As the name of the golf swing error implies, locking up the front knee involves gradually straightening the left leg during the downswing. At impact, the error is clearly visible through a left leg that is completely straight, with no knee flex to be found. This is in direct contrast to a better swing that sees the left leg retaining some level of flex at impact. Indeed, the flex that was first set at address in your knees should be kept mostly intact for the duration of the swing, or at least all the way through impact. Only during the follow through should the weight of the golfer reside almost entirely on the left foot, and supported by a straight left leg.
Problems Associated with Locking your Front Knee
Changes the Angle in your Hips – Leads to Outside-In Club Path
The main problem associated with losing flex in your left knee at impact is that it changes the angle and direction of your hips. Indeed, whereas hips are meant to coil and uncoil without much movement to the sides, the process of straightening the left leg as you head into impact will pull your hips towards that left leg. And in doing so, it will also close your hips to the left. And as a result, an outside-in swing/club path will be difficult to avoid, resulting in shots that will tend to spin from left to right. While not tragic in itself, an outside-in club path makes it difficult to hit shots that fly straight to the target.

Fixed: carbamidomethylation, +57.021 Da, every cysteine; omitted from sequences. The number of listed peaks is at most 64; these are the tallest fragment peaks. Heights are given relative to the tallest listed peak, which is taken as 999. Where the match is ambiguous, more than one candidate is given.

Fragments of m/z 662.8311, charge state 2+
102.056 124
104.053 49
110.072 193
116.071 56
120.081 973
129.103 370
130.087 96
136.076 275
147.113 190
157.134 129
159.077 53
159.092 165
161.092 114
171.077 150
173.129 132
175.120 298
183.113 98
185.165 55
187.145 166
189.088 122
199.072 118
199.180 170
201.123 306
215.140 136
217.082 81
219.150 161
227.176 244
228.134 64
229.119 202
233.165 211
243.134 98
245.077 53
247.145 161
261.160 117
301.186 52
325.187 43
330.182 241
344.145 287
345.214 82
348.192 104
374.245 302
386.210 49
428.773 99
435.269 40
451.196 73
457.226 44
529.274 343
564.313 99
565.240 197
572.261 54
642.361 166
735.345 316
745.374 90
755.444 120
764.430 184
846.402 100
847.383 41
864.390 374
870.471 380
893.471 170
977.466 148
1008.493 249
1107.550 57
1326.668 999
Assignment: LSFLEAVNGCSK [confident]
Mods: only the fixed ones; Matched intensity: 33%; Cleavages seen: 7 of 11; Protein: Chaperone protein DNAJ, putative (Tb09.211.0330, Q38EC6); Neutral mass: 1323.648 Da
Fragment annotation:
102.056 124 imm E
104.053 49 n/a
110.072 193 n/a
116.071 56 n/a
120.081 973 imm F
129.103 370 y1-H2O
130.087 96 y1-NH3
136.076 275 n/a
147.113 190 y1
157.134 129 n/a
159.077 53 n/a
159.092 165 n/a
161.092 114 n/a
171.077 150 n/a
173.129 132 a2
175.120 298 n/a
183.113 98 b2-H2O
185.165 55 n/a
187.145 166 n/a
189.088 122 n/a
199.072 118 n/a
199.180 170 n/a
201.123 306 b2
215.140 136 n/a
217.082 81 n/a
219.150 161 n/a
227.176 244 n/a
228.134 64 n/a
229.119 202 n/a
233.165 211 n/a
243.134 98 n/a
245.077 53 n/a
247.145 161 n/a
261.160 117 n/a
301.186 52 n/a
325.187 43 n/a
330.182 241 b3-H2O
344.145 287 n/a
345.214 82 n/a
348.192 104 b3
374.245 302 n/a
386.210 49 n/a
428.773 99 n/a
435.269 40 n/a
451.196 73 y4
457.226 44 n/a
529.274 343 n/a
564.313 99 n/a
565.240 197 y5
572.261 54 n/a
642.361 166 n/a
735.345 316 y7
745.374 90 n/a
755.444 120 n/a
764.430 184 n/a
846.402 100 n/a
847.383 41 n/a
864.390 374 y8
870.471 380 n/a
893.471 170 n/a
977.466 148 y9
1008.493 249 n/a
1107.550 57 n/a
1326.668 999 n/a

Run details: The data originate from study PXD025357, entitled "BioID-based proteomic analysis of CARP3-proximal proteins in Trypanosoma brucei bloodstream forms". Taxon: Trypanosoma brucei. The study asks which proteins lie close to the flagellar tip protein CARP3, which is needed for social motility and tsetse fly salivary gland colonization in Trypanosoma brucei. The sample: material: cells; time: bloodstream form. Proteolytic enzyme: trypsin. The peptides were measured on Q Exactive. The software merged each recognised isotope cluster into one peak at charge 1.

How to Stop Locking up your Front Knee at Impact
Keep your Head in the Box
Although it is trickier to stop locking up the left knee at impact than it is to stop locking up the right knee at the top of the swing you should still strive to do it. And one of the best ways to go about doing this is to focus on your head, which acts as a proxy for how your leg acts. Indeed, if you are to focus on keeping your head in the box, i.e., to focus on keeping it still in its location in the air both vertically and horizontally, you will improve your odds of keeping the flex in your left knee constant throughout the swing. This comes from the fact that straightening your left leg would push your head higher as a result of the hips being pushed higher too. Focusing on keeping your head still should force your hips to remain at the same vertical level, which should ultimately help keep your knees from locking up.